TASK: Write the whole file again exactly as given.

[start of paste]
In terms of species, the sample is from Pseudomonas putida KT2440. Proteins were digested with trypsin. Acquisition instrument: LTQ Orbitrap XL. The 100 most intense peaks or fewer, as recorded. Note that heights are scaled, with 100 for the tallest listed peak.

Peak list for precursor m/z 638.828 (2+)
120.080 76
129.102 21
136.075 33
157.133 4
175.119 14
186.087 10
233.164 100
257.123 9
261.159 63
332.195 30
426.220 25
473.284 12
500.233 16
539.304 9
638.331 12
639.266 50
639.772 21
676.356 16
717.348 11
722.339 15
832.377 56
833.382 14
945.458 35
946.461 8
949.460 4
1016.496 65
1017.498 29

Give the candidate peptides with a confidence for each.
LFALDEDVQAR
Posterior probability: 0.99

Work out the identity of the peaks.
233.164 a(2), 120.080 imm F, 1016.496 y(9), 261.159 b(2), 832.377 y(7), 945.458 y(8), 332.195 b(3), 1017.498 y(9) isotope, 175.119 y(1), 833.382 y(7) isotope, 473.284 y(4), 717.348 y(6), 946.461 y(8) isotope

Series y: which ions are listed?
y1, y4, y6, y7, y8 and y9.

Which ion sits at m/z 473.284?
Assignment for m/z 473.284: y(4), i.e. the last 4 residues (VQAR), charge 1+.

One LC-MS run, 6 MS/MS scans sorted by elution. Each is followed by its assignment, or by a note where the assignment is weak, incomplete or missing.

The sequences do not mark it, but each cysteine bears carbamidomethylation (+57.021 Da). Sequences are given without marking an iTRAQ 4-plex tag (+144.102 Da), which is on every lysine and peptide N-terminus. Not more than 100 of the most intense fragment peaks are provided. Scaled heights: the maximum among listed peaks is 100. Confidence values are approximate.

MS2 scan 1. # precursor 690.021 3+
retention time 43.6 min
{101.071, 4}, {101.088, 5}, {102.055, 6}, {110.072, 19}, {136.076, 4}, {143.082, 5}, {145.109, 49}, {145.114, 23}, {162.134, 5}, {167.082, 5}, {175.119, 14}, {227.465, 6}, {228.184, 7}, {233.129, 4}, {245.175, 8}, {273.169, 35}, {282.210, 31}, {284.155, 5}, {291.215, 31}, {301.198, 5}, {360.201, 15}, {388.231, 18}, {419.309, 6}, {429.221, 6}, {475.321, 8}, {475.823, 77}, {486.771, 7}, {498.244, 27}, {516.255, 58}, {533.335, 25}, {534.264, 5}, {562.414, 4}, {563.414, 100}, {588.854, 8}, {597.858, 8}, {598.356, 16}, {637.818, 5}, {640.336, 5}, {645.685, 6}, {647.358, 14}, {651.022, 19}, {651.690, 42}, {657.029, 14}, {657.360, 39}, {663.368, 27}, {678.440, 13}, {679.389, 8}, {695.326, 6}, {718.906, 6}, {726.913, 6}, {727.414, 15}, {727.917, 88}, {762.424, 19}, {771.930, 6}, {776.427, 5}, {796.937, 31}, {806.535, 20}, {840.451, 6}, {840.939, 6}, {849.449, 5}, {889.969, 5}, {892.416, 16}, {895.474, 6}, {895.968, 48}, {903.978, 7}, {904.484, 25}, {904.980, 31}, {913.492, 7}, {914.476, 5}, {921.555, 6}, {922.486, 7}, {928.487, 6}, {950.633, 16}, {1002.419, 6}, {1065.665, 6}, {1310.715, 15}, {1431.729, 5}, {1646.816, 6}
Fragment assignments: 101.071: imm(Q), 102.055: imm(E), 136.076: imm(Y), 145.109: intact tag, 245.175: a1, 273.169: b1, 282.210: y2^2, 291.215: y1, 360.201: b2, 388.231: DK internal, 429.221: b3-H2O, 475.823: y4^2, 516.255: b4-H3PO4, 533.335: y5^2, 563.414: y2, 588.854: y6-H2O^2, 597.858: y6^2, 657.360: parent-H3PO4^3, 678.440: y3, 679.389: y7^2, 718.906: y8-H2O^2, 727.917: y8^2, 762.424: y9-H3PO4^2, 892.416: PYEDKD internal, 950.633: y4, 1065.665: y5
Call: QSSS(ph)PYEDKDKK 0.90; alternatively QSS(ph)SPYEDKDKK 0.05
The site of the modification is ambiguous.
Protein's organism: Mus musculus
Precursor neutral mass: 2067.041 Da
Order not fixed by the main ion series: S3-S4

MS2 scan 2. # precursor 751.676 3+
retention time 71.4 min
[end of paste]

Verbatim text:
In terms of species, the sample is from Pseudomonas putida KT2440. Proteins were digested with trypsin. Acquisition instrument: LTQ Orbitrap XL. The 100 most intense peaks or fewer, as recorded. Note that heights are scaled, with 100 for the tallest listed peak.

Peak list for precursor m/z 638.828 (2+)
120.080 76
129.102 21
136.075 33
157.133 4
175.119 14
186.087 10
233.164 100
257.123 9
261.159 63
332.195 30
426.220 25
473.284 12
500.233 16
539.304 9
638.331 12
639.266 50
639.772 21
676.356 16
717.348 11
722.339 15
832.377 56
833.382 14
945.458 35
946.461 8
949.460 4
1016.496 65
1017.498 29

Give the candidate peptides with a confidence for each.
LFALDEDVQAR
Posterior probability: 0.99

Work out the identity of the peaks.
233.164 a(2), 120.080 imm F, 1016.496 y(9), 261.159 b(2), 832.377 y(7), 945.458 y(8), 332.195 b(3), 1017.498 y(9) isotope, 175.119 y(1), 833.382 y(7) isotope, 473.284 y(4), 717.348 y(6), 946.461 y(8) isotope

Series y: which ions are listed?
y1, y4, y6, y7, y8 and y9.

Which ion sits at m/z 473.284?
Assignment for m/z 473.284: y(4), i.e. the last 4 residues (VQAR), charge 1+.

One LC-MS run, 6 MS/MS scans sorted by elution. Each is followed by its assignment, or by a note where the assignment is weak, incomplete or missing.

The sequences do not mark it, but each cysteine bears carbamidomethylation (+57.021 Da). Sequences are given without marking an iTRAQ 4-plex tag (+144.102 Da), which is on every lysine and peptide N-terminus. Not more than 100 of the most intense fragment peaks are provided. Scaled heights: the maximum among listed peaks is 100. Confidence values are approximate.

MS2 scan 1. # precursor 690.021 3+
retention time 43.6 min
{101.071, 4}, {101.088, 5}, {102.055, 6}, {110.072, 19}, {136.076, 4}, {143.082, 5}, {145.109, 49}, {145.114, 23}, {162.134, 5}, {167.082, 5}, {175.119, 14}, {227.465, 6}, {228.184, 7}, {233.129, 4}, {245.175, 8}, {273.169, 35}, {282.210, 31}, {284.155, 5}, {291.215, 31}, {301.198, 5}, {360.201, 15}, {388.231, 18}, {419.309, 6}, {429.221, 6}, {475.321, 8}, {475.823, 77}, {486.771, 7}, {498.244, 27}, {516.255, 58}, {533.335, 25}, {534.264, 5}, {562.414, 4}, {563.414, 100}, {588.854, 8}, {597.858, 8}, {598.356, 16}, {637.818, 5}, {640.336, 5}, {645.685, 6}, {647.358, 14}, {651.022, 19}, {651.690, 42}, {657.029, 14}, {657.360, 39}, {663.368, 27}, {678.440, 13}, {679.389, 8}, {695.326, 6}, {718.906, 6}, {726.913, 6}, {727.414, 15}, {727.917, 88}, {762.424, 19}, {771.930, 6}, {776.427, 5}, {796.937, 31}, {806.535, 20}, {840.451, 6}, {840.939, 6}, {849.449, 5}, {889.969, 5}, {892.416, 16}, {895.474, 6}, {895.968, 48}, {903.978, 7}, {904.484, 25}, {904.980, 31}, {913.492, 7}, {914.476, 5}, {921.555, 6}, {922.486, 7}, {928.487, 6}, {950.633, 16}, {1002.419, 6}, {1065.665, 6}, {1310.715, 15}, {1431.729, 5}, {1646.816, 6}
Fragment assignments: 101.071: imm(Q), 102.055: imm(E), 136.076: imm(Y), 145.109: intact tag, 245.175: a1, 273.169: b1, 282.210: y2^2, 291.215: y1, 360.201: b2, 388.231: DK internal, 429.221: b3-H2O, 475.823: y4^2, 516.255: b4-H3PO4, 533.335: y5^2, 563.414: y2, 588.854: y6-H2O^2, 597.858: y6^2, 657.360: parent-H3PO4^3, 678.440: y3, 679.389: y7^2, 718.906: y8-H2O^2, 727.917: y8^2, 762.424: y9-H3PO4^2, 892.416: PYEDKD internal, 950.633: y4, 1065.665: y5
Call: QSSS(ph)PYEDKDKK 0.90; alternatively QSS(ph)SPYEDKDKK 0.05
The site of the modification is ambiguous.
Protein's organism: Mus musculus
Precursor neutral mass: 2067.041 Da
Order not fixed by the main ion series: S3-S4

MS2 scan 2. # precursor 751.676 3+
retention time 71.4 min